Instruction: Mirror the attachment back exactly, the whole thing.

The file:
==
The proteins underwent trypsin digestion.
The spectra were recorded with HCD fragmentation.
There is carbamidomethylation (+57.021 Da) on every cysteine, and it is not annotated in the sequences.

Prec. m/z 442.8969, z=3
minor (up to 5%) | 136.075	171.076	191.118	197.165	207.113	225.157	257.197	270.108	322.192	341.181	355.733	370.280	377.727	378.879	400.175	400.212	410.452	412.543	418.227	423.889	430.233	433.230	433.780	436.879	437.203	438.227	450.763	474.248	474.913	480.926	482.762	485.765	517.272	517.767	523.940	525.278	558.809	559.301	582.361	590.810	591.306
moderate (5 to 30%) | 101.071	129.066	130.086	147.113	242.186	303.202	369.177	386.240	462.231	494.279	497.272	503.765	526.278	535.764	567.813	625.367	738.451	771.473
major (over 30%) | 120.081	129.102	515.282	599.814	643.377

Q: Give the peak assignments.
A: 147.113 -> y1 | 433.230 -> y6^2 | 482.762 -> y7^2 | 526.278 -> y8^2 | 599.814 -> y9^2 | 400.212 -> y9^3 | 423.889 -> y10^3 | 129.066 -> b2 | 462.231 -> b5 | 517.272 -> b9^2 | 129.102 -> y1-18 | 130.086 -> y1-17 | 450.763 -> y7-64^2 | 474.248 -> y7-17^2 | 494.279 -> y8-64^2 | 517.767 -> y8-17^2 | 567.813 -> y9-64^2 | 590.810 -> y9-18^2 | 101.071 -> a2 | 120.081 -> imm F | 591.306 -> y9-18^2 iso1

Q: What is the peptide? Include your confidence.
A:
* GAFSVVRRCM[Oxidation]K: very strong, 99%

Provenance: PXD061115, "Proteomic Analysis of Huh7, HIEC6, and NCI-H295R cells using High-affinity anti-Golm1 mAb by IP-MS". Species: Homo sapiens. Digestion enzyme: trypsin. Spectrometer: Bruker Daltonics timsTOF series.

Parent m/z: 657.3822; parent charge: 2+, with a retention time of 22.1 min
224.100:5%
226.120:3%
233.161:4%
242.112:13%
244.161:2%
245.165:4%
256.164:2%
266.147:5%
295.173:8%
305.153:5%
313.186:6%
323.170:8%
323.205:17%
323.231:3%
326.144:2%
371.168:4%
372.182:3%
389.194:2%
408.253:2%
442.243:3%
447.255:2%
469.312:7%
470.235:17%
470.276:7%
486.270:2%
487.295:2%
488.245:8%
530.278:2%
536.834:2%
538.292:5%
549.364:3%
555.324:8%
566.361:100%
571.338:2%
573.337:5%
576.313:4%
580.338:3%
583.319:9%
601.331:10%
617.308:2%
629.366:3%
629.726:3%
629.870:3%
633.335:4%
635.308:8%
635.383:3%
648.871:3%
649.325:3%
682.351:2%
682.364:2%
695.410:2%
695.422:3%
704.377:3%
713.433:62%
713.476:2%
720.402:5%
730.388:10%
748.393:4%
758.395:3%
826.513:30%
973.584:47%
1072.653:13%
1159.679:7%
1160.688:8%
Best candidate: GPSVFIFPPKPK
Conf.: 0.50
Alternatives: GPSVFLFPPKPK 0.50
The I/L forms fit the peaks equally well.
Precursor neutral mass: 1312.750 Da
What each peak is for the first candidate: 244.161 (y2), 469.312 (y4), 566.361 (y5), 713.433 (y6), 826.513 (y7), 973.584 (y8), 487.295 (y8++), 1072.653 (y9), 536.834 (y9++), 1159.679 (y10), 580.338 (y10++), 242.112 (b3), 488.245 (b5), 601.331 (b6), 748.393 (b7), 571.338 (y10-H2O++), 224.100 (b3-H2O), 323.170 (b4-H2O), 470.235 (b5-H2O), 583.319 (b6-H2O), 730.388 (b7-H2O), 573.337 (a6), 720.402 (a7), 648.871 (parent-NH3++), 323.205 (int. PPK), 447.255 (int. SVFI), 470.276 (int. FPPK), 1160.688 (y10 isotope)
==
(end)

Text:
The proteins underwent trypsin digestion.
The spectra were recorded with HCD fragmentation.
There is carbamidomethylation (+57.021 Da) on every cysteine, and it is not annotated in the sequences.

Prec. m/z 442.8969, z=3
minor (up to 5%) | 136.075	171.076	191.118	197.165	207.113	225.157	257.197	270.108	322.192	341.181	355.733	370.280	377.727	378.879	400.175	400.212	410.452	412.543	418.227	423.889	430.233	433.230	433.780	436.879	437.203	438.227	450.763	474.248	474.913	480.926	482.762	485.765	517.272	517.767	523.940	525.278	558.809	559.301	582.361	590.810	591.306
moderate (5 to 30%) | 101.071	129.066	130.086	147.113	242.186	303.202	369.177	386.240	462.231	494.279	497.272	503.765	526.278	535.764	567.813	625.367	738.451	771.473
major (over 30%) | 120.081	129.102	515.282	599.814	643.377

Q: Give the peak assignments.
A: 147.113 -> y1 | 433.230 -> y6^2 | 482.762 -> y7^2 | 526.278 -> y8^2 | 599.814 -> y9^2 | 400.212 -> y9^3 | 423.889 -> y10^3 | 129.066 -> b2 | 462.231 -> b5 | 517.272 -> b9^2 | 129.102 -> y1-18 | 130.086 -> y1-17 | 450.763 -> y7-64^2 | 474.248 -> y7-17^2 | 494.279 -> y8-64^2 | 517.767 -> y8-17^2 | 567.813 -> y9-64^2 | 590.810 -> y9-18^2 | 101.071 -> a2 | 120.081 -> imm F | 591.306 -> y9-18^2 iso1

Q: What is the peptide? Include your confidence.
A:
* GAFSVVRRCM[Oxidation]K: very strong, 99%

Provenance: PXD061115, "Proteomic Analysis of Huh7, HIEC6, and NCI-H295R cells using High-affinity anti-Golm1 mAb by IP-MS". Species: Homo sapiens. Digestion enzyme: trypsin. Spectrometer: Bruker Daltonics timsTOF series.

Parent m/z: 657.3822; parent charge: 2+, with a retention time of 22.1 min
224.100:5%
226.120:3%
233.161:4%
242.112:13%
244.161:2%
245.165:4%
256.164:2%
266.147:5%
295.173:8%
305.153:5%
313.186:6%
323.170:8%
323.205:17%
323.231:3%
326.144:2%
371.168:4%
372.182:3%
389.194:2%
408.253:2%
442.243:3%
447.255:2%
469.312:7%
470.235:17%
470.276:7%
486.270:2%
487.295:2%
488.245:8%
530.278:2%
536.834:2%
538.292:5%
549.364:3%
555.324:8%
566.361:100%
571.338:2%
573.337:5%
576.313:4%
580.338:3%
583.319:9%
601.331:10%
617.308:2%
629.366:3%
629.726:3%
629.870:3%
633.335:4%
635.308:8%
635.383:3%
648.871:3%
649.325:3%
682.351:2%
682.364:2%
695.410:2%
695.422:3%
704.377:3%
713.433:62%
713.476:2%
720.402:5%
730.388:10%
748.393:4%
758.395:3%
826.513:30%
973.584:47%
1072.653:13%
1159.679:7%
1160.688:8%
Best candidate: GPSVFIFPPKPK
Conf.: 0.50
Alternatives: GPSVFLFPPKPK 0.50
The I/L forms fit the peaks equally well.
Precursor neutral mass: 1312.750 Da
What each peak is for the first candidate: 244.161 (y2), 469.312 (y4), 566.361 (y5), 713.433 (y6), 826.513 (y7), 973.584 (y8), 487.295 (y8++), 1072.653 (y9), 536.834 (y9++), 1159.679 (y10), 580.338 (y10++), 242.112 (b3), 488.245 (b5), 601.331 (b6), 748.393 (b7), 571.338 (y10-H2O++), 224.100 (b3-H2O), 323.170 (b4-H2O), 470.235 (b5-H2O), 583.319 (b6-H2O), 730.388 (b7-H2O), 573.337 (a6), 720.402 (a7), 648.871 (parent-NH3++), 323.205 (int. PPK), 447.255 (int. SVFI), 470.276 (int. FPPK), 1160.688 (y10 isotope)